While researching a class on Botticelli and the renaissance, I was lucky to happen on an interesting book from the French scholar, Georges Didi-Huberman, published in 1999. The cover of the book- Ouvrir Venus, or Open, Undo or inaugurate Venus- is reproduced here. What I like about this book is its originality. It's fresh because it doesn't rely on established art history- though it's acknowledged- to explain the iconography in Botticelli's paintings. Instead, GDH enlists psychoanalysis, the history of medicine and even the travel diaries of the Marquis de Sade, to open up Venus to scrutiny.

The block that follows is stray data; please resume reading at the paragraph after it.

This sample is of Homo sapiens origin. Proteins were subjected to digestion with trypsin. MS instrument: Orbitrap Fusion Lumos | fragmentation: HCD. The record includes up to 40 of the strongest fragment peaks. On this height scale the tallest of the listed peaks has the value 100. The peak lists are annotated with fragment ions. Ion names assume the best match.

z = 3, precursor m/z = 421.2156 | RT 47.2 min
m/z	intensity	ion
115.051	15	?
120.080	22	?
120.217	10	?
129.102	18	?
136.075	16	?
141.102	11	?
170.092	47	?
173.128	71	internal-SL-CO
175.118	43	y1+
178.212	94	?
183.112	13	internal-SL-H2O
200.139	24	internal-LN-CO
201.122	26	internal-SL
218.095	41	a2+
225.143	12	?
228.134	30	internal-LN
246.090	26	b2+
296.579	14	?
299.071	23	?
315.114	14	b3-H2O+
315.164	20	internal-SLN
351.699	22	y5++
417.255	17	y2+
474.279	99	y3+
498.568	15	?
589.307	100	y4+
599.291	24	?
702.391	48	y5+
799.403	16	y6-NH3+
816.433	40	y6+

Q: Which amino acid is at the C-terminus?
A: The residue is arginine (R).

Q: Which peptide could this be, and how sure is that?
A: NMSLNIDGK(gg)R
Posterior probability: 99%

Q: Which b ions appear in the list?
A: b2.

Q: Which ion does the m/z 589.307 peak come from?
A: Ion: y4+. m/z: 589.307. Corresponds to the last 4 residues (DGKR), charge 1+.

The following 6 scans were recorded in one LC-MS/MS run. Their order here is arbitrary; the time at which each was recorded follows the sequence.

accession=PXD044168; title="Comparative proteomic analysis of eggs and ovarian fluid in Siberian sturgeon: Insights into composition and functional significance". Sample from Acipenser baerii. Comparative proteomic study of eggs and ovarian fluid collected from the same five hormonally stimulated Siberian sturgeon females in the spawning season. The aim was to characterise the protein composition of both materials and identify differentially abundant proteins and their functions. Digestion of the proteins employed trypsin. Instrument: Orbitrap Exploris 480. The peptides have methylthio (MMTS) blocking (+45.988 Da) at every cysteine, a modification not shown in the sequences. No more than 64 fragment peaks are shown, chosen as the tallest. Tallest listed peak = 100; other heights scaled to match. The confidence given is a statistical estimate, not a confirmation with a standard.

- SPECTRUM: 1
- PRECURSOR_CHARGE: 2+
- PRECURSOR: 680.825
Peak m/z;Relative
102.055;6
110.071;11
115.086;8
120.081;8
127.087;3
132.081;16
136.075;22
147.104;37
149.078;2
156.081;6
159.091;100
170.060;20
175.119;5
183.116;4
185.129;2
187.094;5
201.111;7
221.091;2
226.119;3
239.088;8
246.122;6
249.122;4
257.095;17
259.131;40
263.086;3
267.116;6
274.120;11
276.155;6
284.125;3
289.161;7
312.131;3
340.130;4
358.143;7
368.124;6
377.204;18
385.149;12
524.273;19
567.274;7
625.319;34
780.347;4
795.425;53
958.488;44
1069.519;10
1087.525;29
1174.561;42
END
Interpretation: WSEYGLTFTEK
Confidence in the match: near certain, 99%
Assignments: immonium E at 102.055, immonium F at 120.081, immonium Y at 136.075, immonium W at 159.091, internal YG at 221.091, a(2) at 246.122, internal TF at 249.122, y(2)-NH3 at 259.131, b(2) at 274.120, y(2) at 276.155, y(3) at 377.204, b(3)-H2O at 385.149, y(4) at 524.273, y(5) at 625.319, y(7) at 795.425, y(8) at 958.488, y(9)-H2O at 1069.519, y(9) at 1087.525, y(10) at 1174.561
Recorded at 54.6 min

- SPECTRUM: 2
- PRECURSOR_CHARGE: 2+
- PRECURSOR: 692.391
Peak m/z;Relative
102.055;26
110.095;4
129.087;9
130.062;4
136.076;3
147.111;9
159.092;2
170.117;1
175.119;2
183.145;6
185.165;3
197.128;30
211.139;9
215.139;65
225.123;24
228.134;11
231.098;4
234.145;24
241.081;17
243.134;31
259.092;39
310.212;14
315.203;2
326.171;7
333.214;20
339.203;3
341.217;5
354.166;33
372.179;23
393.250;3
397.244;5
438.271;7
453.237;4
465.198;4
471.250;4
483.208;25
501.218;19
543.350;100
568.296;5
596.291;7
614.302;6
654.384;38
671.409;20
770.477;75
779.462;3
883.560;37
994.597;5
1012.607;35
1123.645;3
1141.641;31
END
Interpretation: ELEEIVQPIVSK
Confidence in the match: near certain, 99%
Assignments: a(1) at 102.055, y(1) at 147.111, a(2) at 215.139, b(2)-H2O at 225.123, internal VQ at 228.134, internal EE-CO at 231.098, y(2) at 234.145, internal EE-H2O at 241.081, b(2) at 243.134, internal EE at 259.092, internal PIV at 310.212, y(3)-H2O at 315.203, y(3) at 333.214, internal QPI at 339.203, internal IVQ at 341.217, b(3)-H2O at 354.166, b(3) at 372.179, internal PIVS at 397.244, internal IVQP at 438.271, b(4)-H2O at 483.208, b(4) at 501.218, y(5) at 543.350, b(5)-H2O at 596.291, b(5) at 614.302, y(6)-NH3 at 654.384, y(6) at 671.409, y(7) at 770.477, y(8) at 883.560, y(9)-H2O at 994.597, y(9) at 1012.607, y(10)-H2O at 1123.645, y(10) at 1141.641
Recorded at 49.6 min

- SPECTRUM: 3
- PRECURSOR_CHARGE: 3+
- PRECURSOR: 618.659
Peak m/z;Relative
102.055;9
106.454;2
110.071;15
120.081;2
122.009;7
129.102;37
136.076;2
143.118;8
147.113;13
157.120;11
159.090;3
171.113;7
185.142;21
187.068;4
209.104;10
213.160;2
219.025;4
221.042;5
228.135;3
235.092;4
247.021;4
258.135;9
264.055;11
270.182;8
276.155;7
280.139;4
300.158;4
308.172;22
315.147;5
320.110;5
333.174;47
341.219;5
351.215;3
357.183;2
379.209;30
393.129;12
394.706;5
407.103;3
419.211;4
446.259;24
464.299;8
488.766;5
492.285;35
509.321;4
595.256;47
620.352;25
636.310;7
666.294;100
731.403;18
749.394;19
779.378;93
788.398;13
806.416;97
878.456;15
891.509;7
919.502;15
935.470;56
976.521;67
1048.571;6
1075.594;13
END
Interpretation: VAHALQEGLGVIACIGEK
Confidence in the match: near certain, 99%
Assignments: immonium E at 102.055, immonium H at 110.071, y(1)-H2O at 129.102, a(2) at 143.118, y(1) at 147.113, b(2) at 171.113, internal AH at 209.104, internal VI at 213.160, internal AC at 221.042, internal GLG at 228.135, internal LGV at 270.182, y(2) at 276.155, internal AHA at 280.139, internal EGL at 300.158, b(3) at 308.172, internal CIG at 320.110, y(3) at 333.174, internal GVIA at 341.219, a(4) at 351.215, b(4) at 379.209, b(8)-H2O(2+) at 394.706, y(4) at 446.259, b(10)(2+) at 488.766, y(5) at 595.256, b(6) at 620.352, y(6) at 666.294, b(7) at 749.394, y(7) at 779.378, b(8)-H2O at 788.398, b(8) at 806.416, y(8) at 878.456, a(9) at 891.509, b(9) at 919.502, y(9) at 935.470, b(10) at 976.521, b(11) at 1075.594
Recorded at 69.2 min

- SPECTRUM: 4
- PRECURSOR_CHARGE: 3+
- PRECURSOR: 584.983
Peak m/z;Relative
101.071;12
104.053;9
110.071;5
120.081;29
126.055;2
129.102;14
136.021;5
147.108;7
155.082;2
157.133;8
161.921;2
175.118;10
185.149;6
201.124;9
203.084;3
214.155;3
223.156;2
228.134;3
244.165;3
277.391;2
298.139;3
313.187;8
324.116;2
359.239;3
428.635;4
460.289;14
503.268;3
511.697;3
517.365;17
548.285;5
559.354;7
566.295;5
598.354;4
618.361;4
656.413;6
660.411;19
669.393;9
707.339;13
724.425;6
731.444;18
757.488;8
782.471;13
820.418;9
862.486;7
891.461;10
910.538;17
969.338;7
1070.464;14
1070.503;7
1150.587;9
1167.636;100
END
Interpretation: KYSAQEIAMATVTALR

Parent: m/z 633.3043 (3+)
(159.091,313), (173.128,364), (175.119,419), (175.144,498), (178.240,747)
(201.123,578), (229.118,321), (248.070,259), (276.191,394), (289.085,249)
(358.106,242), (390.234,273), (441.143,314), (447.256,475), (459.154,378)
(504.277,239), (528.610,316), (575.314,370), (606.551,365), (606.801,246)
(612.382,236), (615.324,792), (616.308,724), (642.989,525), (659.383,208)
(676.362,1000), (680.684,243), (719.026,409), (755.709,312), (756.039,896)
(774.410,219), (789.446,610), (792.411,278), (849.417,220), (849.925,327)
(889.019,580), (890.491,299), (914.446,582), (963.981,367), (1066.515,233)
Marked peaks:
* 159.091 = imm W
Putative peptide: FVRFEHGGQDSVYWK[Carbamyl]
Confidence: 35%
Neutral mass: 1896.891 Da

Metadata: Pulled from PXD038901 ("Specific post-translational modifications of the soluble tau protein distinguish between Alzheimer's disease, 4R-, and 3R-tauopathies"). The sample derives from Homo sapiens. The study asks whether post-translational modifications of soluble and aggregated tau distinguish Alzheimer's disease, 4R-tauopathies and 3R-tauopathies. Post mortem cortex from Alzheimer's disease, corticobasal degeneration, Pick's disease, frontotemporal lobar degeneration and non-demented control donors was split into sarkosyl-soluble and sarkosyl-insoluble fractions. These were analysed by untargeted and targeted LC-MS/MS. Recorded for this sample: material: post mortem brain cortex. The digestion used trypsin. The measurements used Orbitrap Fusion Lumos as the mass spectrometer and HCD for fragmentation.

Take GDH's discussion of Botticelli's set of paintings on the story of the knight of Ravenna- Nastagio degli Onesti. GDH points up the thematic correspondences between the scene where a young warrior cuts open the vulnerable body of a beautiful female- clearly modeled on the Botticelli Venus type- and an 18th century statue of an anatomized woman, known as the Venus of the Medici, by Clemente Susini, shown above. Of course, Medici in Italian means doctor, and what GDH is doing here is performing his own kind of art historical operation- revealing a different body of Venus, not the perfect, idealized one that conventional art history has swooned over, but the darker, lesser-known body of Florence. This, as GDH notes, was the Florence of the anatomists and obstetricians, not the composers of romantic poetry nor the frequenters of renaissance pageants. We are a long way from the light and sun of Medici art and closer to Florence's dark side, the ugly reality of Venus's interior that fascinated the Marquis de Sade. Stopping off on his Italian travels at the Museum of the History of Science, in Florence, he cast a cruel and measured eye over the instruments of medical dissection on display, not forgetting the Venus of the physicians. Anatomization and cruelty are unquestionably present in Botticelli's art, but this- as far as I know- has never been confronted in the literature on the artist. It's good to see a French art historian, with no stake in preserving art history decorum, revealing a different, uncomfortable renaissance to our view.